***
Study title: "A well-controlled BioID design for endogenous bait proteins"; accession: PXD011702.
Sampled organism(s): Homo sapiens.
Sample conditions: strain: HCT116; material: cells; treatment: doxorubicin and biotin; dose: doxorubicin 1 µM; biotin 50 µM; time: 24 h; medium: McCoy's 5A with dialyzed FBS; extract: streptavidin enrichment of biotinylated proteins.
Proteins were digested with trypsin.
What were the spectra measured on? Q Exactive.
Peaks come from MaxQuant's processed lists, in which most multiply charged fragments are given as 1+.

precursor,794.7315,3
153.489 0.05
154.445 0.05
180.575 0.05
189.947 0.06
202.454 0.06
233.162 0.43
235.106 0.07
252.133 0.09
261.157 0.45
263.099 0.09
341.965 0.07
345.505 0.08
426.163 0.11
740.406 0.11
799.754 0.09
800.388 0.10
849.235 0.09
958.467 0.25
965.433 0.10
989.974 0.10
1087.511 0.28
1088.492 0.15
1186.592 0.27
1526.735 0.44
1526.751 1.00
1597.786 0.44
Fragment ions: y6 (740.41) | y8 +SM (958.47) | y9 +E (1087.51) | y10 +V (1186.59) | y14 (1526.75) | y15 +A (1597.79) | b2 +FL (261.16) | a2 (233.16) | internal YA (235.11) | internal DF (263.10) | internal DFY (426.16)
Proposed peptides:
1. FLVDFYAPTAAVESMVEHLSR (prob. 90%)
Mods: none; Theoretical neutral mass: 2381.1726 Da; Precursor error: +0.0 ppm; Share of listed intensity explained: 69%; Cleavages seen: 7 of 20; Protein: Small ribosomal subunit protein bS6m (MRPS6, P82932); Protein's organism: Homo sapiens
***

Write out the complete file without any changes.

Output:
Study title: "A well-controlled BioID design for endogenous bait proteins"; accession: PXD011702.
Sampled organism(s): Homo sapiens.
Sample conditions: strain: HCT116; material: cells; treatment: doxorubicin and biotin; dose: doxorubicin 1 µM; biotin 50 µM; time: 24 h; medium: McCoy's 5A with dialyzed FBS; extract: streptavidin enrichment of biotinylated proteins.
Proteins were digested with trypsin.
What were the spectra measured on? Q Exactive.
Peaks come from MaxQuant's processed lists, in which most multiply charged fragments are given as 1+.

precursor,794.7315,3
153.489 0.05
154.445 0.05
180.575 0.05
189.947 0.06
202.454 0.06
233.162 0.43
235.106 0.07
252.133 0.09
261.157 0.45
263.099 0.09
341.965 0.07
345.505 0.08
426.163 0.11
740.406 0.11
799.754 0.09
800.388 0.10
849.235 0.09
958.467 0.25
965.433 0.10
989.974 0.10
1087.511 0.28
1088.492 0.15
1186.592 0.27
1526.735 0.44
1526.751 1.00
1597.786 0.44
Fragment ions: y6 (740.41) | y8 +SM (958.47) | y9 +E (1087.51) | y10 +V (1186.59) | y14 (1526.75) | y15 +A (1597.79) | b2 +FL (261.16) | a2 (233.16) | internal YA (235.11) | internal DF (263.10) | internal DFY (426.16)
Proposed peptides:
1. FLVDFYAPTAAVESMVEHLSR (prob. 90%)
Mods: none; Theoretical neutral mass: 2381.1726 Da; Precursor error: +0.0 ppm; Share of listed intensity explained: 69%; Cleavages seen: 7 of 20; Protein: Small ribosomal subunit protein bS6m (MRPS6, P82932); Protein's organism: Homo sapiens